Givver here


I ran into Denyse and Franny in the waiting room of a women’s center, one of those fancy medical practices that has a coffee set-up. Franny was wandering around the way kids do, poking into this and that, seeing if there was anything of interest.  After a while she drifted back over to us. Denyse, who hadn’t appeared to be looking anywhere but at me, said to Franny, “What’d you take?”

“Some sugar packets.”

“Givver here.”

Franny handed them over and wandered off again.

And that was that. It was a peaceful bust and I was impressed with the way they handled themselves all the way around, the police and the perp, but what the heck? Denyse shook her head, saying she now checks everytime they’re somewhere coffee is available ever since putting Franny to bed one night and finding Franny’s socks stuffed full of sugar packets when the shoes came off.

I love that kid. Who wouldn’t love a kid who smuggles sugar out in her shoes? In fact, I love everything about this scene which makes me want so badly to do something with those shoes and sugar packets and the givver here. I want to be part of it and make something out of these ingredients which seem to me to get at the essence of something, I don’t know what. But I want to find it and make something with it just like Denyse and Franny are always making art, which is how Denyse talks about it as in “I need to make some art,” which she does out of this and that — bunny fur, twigs, macaroni, buttons, ideas, paper bags, the sight of big gloves on a potential strangler’s hands, boxes, feathers, fabric — artifacts from the world she sees with her art eye and gives double the life in the form of a ‘zine, a sketch, a shadow box, a thing that goes on walls or a thing that sits on surfaces….things that now exist which didn’t before.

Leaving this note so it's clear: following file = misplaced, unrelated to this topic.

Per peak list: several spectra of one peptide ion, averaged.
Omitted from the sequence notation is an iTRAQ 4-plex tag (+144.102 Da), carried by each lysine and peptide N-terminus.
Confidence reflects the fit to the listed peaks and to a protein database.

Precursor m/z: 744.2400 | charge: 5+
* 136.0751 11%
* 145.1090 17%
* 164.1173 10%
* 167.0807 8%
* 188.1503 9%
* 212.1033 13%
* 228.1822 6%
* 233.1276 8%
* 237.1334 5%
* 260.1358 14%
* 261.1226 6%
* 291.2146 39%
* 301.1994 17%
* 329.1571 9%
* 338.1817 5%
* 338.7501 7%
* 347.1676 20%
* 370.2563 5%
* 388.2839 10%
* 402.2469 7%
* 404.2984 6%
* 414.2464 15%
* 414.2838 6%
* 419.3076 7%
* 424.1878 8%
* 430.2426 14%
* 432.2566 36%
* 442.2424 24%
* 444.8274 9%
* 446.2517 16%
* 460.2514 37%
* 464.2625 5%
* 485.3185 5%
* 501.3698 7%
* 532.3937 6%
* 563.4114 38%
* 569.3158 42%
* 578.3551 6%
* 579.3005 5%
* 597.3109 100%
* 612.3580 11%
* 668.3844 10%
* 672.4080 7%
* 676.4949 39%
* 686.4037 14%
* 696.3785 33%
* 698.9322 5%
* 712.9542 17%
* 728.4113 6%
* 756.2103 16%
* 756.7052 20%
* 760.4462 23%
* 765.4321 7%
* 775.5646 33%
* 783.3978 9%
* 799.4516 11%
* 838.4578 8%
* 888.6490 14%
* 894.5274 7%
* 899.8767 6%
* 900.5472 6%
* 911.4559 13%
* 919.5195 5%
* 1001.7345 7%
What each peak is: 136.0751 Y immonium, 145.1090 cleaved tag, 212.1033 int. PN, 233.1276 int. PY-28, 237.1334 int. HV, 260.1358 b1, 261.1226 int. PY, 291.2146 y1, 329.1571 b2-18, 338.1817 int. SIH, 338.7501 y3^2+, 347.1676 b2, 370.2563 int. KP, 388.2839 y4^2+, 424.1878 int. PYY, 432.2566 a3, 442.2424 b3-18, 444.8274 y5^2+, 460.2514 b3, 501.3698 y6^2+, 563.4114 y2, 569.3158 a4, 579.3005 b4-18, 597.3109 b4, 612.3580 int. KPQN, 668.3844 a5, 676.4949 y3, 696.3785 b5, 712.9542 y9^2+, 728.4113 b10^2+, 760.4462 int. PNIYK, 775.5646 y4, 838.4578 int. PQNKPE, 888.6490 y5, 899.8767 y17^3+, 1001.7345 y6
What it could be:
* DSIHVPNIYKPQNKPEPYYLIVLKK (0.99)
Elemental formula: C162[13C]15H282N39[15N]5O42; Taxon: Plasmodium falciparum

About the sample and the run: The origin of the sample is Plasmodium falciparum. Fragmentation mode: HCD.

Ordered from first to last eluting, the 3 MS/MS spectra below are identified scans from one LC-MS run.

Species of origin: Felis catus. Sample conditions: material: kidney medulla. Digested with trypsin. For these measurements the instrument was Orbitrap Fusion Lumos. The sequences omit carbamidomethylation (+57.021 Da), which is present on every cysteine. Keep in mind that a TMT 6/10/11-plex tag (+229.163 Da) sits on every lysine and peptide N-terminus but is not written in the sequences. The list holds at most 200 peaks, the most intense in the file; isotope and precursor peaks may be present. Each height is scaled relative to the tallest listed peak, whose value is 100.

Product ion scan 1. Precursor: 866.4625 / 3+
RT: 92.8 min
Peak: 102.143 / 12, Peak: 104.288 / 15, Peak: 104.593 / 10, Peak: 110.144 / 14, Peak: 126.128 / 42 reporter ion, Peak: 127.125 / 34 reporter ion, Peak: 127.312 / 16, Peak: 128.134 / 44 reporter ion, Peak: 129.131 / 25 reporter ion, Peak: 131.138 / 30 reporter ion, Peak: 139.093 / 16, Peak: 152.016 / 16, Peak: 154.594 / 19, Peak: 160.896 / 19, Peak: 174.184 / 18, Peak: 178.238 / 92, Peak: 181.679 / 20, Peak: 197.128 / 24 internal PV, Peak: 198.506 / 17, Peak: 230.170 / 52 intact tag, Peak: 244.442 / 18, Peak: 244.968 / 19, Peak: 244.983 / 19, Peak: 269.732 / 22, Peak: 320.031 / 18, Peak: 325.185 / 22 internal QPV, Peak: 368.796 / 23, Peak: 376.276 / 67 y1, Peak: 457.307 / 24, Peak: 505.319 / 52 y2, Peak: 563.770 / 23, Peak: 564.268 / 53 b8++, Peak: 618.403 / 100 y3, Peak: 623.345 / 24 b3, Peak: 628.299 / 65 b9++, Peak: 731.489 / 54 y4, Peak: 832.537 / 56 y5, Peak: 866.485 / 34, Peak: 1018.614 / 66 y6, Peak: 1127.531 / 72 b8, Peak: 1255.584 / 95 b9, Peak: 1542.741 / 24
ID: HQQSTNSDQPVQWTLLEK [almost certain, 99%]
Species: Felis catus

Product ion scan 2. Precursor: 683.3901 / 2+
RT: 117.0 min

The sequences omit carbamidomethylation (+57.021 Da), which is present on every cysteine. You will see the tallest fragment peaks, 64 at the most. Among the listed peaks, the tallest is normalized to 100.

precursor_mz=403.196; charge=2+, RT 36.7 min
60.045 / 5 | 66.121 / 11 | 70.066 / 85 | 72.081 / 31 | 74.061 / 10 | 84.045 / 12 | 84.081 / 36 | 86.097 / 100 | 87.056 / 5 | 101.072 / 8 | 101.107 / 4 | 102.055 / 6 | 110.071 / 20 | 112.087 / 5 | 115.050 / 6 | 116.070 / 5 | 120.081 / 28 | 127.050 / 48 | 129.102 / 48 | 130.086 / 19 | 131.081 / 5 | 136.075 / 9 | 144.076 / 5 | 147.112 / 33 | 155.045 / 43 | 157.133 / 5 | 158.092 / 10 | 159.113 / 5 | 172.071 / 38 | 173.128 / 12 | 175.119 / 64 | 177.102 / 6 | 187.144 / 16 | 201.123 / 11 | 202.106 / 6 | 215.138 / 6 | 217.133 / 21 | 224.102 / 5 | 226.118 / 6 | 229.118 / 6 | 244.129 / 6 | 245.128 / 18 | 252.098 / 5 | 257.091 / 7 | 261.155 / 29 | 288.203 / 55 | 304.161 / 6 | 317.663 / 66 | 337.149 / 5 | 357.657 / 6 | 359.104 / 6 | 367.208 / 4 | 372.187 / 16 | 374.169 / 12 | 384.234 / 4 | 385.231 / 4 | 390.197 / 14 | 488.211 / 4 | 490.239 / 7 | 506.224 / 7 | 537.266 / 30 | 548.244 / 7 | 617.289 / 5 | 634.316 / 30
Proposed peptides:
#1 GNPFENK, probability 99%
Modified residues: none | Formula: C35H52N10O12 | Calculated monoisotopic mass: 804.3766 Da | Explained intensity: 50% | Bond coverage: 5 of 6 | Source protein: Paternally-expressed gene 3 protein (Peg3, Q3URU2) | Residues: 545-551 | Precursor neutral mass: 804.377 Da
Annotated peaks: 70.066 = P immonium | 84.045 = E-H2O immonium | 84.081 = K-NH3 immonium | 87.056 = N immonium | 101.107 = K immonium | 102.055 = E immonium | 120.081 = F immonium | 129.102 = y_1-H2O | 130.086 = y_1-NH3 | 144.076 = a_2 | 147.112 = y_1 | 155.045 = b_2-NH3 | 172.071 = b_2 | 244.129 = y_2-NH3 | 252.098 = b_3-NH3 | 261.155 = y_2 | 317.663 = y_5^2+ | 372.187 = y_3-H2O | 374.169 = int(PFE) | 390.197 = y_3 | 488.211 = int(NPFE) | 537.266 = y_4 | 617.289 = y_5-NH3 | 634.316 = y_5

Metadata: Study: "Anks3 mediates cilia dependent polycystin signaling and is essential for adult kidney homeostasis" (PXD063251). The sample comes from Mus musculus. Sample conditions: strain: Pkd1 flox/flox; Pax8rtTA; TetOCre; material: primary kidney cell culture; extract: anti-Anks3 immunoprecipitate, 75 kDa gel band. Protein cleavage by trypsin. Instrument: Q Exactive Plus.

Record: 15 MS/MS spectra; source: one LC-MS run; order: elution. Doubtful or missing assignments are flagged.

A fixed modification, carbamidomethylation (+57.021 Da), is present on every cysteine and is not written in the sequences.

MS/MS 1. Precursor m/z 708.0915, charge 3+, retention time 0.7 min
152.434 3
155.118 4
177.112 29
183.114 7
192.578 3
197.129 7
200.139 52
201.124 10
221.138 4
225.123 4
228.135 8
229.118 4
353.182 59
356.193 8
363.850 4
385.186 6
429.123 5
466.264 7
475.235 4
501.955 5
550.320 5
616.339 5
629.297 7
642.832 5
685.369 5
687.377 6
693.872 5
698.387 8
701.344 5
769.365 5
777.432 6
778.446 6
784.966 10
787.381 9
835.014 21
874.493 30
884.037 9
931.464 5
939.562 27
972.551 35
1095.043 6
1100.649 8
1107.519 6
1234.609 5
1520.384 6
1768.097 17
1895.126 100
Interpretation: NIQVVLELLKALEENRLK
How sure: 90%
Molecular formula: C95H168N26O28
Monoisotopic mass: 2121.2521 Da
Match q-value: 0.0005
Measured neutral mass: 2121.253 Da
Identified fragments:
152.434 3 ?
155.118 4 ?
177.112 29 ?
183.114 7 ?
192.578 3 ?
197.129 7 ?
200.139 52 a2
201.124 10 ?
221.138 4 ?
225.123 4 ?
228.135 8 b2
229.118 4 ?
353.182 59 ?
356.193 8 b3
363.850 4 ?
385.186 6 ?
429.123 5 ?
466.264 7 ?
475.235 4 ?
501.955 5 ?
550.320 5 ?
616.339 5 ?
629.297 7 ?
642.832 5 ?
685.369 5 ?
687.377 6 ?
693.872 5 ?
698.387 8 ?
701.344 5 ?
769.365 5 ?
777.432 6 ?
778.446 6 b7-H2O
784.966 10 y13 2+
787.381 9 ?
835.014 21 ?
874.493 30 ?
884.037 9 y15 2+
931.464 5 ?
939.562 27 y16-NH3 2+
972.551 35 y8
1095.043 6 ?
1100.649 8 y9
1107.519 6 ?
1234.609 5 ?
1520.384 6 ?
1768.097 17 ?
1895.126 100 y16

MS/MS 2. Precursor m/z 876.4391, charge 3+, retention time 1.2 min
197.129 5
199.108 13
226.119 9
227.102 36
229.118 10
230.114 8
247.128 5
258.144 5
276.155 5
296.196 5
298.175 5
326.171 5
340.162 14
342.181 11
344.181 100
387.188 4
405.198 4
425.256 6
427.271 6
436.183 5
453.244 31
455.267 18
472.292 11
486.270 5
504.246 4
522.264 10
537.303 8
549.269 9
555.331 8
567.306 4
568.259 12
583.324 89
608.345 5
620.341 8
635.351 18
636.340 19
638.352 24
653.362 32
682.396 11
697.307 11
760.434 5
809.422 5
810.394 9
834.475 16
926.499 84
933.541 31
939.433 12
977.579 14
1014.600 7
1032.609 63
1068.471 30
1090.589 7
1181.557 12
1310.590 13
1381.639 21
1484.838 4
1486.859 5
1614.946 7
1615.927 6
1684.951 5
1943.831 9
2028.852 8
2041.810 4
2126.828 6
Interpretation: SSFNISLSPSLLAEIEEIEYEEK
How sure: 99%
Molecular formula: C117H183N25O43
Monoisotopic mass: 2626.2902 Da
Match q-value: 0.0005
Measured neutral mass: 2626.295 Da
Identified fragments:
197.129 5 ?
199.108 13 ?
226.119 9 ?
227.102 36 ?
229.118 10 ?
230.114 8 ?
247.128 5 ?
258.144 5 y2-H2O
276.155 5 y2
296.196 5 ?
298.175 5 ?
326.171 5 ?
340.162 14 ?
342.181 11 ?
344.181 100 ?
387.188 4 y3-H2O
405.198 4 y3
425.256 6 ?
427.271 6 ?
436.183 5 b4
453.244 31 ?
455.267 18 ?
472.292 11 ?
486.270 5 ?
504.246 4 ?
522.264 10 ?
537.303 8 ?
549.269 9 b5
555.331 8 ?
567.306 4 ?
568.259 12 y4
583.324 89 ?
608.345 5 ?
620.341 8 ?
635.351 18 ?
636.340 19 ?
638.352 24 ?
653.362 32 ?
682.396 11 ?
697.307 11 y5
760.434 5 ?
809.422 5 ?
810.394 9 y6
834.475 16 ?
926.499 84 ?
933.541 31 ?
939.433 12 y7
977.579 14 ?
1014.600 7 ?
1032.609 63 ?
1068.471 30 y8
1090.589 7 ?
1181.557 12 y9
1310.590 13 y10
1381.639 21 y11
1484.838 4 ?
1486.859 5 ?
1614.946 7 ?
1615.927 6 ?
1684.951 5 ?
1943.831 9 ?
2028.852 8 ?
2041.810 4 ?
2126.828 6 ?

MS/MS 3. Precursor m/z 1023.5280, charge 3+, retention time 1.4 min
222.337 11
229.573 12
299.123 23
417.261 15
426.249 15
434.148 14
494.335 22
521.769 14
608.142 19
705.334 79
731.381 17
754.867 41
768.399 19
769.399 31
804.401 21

She once wove a little square basket for me out strips of thin, almost papery wood, white washing it with a milky glaze and marking it with whispery, mysterious hieroglyphs. She stocked the woven basket with skinny lines of paper on which she spelled out interesting things I could do because I have a hard time thinking up adventures. Amidst the adventures she threw in a few acorns and a couple of sticks to stir it all up just because or maybe as a hint for me as to how adventure works. I don’t know these things. I do give it a stir every once in a while, but, sad truth be told, I am still low in adventure follow-through, unless sitting here writing about it counts.

Adventure for me is thinking about raw ingredients and seeing where things like sugar packets, shoes and givver here will take me. Givver here…’s like hand it over, another phrase I love. There is so much to hand over, to shuck off, to release. Or to take and be forced to return, to relinquish. Maybe that’s the angle. I think about the homemade sauna Denyse and her husband Chris made in their back yard and how I would go over there to sweat it out with Denyse, the two of us submitting to the heat and handing over our impurities until one of us couldn’t take it any longer and would get up to dump cups of cold water over our heads, and then we’d start the sweating cycle all over again.

All that heat has a way of smoking the truth out, all the more when you’re naked, which for me is only at a yoga retreat center in the Berkshires. That first time I handed over my clothes and joined the other ladies on the hot cedar slats I was agog at all the bodies, all the flesh, all the curves and physical geography and how in this context the sharp angles and bony lines were hard to look at compared to all those lush, full curves, mountainous breasts that were more than I could imagine grappling with everyday, and how those sneaken peaks at the hard, brittle bones jabbing out reminded me of Ellen crawling onto my lap when I was in one of my more whittled down periods, and saying “you’re not comfortable anymore,” and how I felt both sad and pleased. I know what I make of that and I don’t much like it.

Whether I like it or not, the making of stuff has always seemed to be the point, living as an entirely unconscious drive in me until second grade when it was driven explicitly to the foreground when the art teacher whispered to Ben Limekooler — Ben of the cool name, born of artist parents — that he could take extra pipecleaners home with him to continue his important art. I, overhearing this exchange, whispered to her that I, too, would love to take some pipecleaners home to work on my art and was denied.

With or without pipecleaners, the desire never left me, reaching a hot spot when I turned 50. I wanted so badly to make something beautiful. I’d been on this earth for a half a century and I had an urgent, biological need to make something out of those 50 years, like the way I was overtaken one day with the unstoppable need to produce a baby when I was 25.